The finding was presented Thursday at the International Stroke Conference in San Diego.

This latest coffee study comes on the heels of a study published in the February issue of Circulation that found long-term coffee consumption is linked with a lower stroke risk in women who don't smoke. To come to that conclusion, researchers followed more than 83,000 women who enrolled in the study in 1980 with no history of stroke, heart disease, diabetes or cancer.

They found stroke risk was 20 percent lower in those drinking four or more cups a day and 12 percent lower in those who had coffee five to seven times a week.

Tea drinkers may have reason to enjoy their brew, too, according to another study presented at the San Diego meeting.

Those who drink more than three cups a day had a 21 percent lower risk of stroke than those who sipped less than a cup daily, said study author Dr. Lenore Arab, a professor of medicine and biological chemistry at the University of California, Los Angeles.

She conducted a meta-analysis, pooling the results of nine published studies involving 4,378 strokes among more than 194,000 people, many from Asia. Black tea and green tea were studied, and it was typically caffeinated.

The result was that increased tea consumption decreased the risk. "We see it consistently in every study," Arab said. The research was funded by the Unilever Lipton Institute of Tea, a research and development arm of Lipton Tea.

Exactly how tea reduces stroke risk isn't clear, she said. Among the suggested ways it might work is by anti-inflammatory action. An amino acid found in black and green tea, theanine, may protect the brain.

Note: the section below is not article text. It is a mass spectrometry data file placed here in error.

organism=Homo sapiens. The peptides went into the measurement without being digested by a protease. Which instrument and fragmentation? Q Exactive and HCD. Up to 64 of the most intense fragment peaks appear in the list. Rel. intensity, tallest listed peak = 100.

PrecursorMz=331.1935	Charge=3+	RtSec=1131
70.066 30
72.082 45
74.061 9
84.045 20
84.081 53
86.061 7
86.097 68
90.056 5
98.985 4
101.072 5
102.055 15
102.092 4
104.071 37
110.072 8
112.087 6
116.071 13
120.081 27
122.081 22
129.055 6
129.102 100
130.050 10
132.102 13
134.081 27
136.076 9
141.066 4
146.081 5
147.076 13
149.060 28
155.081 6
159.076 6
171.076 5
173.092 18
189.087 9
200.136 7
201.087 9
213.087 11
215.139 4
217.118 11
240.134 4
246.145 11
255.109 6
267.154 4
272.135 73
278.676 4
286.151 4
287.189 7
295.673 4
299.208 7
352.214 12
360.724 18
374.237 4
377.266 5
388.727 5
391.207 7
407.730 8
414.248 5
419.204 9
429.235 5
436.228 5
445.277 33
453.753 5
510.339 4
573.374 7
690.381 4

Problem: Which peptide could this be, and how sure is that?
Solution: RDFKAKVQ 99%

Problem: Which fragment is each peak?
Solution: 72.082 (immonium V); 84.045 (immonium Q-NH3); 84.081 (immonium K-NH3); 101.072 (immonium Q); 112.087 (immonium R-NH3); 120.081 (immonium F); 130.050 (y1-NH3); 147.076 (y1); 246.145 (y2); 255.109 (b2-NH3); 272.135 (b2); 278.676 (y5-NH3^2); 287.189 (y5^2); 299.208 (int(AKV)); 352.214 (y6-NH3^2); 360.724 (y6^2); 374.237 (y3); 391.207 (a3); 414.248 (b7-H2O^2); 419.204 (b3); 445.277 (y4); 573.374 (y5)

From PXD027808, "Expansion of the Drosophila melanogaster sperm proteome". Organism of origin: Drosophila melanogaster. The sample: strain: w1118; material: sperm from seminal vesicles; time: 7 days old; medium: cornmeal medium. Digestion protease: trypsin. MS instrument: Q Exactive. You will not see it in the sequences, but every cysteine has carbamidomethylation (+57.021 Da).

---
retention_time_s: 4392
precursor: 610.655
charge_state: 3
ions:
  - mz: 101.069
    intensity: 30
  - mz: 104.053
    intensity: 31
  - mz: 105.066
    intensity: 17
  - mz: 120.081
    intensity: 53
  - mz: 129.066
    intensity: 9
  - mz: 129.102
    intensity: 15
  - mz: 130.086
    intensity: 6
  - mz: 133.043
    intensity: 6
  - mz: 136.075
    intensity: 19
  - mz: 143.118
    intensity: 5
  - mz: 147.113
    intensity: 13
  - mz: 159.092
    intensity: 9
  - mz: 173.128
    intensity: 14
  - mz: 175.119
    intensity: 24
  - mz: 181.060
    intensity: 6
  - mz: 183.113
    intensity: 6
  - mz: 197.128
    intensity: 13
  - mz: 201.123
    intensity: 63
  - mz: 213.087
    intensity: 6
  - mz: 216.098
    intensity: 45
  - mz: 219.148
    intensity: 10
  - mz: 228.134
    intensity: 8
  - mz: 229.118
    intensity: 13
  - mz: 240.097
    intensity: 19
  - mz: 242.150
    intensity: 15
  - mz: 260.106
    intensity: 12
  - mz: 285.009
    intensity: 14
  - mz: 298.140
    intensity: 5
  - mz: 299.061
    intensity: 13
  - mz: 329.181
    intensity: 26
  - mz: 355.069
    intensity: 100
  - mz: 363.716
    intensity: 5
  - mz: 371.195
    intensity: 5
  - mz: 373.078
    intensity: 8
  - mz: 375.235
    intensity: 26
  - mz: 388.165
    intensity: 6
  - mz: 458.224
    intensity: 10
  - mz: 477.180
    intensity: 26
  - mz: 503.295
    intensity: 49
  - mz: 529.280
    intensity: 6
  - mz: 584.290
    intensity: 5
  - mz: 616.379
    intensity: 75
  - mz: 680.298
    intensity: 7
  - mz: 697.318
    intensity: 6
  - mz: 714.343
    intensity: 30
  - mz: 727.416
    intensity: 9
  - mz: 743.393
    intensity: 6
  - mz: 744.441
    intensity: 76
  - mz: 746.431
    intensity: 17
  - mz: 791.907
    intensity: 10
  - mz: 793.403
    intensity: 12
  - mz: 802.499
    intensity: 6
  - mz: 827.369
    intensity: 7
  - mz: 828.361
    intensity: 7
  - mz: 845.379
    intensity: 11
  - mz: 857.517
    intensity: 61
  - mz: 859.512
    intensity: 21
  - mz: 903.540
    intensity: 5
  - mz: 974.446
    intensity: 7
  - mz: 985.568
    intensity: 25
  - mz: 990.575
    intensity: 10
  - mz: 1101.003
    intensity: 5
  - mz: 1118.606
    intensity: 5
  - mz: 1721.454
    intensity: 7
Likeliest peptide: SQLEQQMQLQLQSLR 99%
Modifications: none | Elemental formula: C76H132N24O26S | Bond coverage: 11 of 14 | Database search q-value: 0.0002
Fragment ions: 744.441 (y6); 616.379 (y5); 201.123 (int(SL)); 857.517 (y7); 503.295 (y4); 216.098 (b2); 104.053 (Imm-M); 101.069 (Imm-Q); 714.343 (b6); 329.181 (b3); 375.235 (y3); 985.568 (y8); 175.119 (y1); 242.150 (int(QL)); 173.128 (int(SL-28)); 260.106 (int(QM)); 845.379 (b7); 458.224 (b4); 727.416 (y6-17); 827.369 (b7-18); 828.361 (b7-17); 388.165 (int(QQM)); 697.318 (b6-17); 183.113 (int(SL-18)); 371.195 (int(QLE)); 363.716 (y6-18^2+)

The tea study is stronger than the coffee study, said Dr. Ralph Sacco, chairman of the department of neurology at the University of Miami Miller School of Medicine.

The coffee study, though interesting, "still needs confirmation," he said. The research was like a snapshot in time, asking people about coffee habits at a given point.

Better, he said, is to do a study in which participants are followed over time to determine if there is a link between coffee drinking and stroke.

He also wondered if coffee drinking might have decreased among those who were diagnosed with heart or other problems and were advised to reduce their coffee intake. "I don't feel this study is strong enough to recommend people drink coffee to reduce the risk of stroke," he said.

More information

To learn more about reducing the risk of stroke, visit the American Stroke Association.



SOURCES: Lenore Arab, Ph.D., professor, medicine and biological chemistry, University of California, Los Angeles; Ralph L. Sacco, M.D., chairman, department of neurology, University of Miami Miller School of Medicine, and spokesman, American Stroke Association; Feb. 19, 2009, presentations, International Stroke Conference, San Diego

Last Updated: Feb. 20, 2009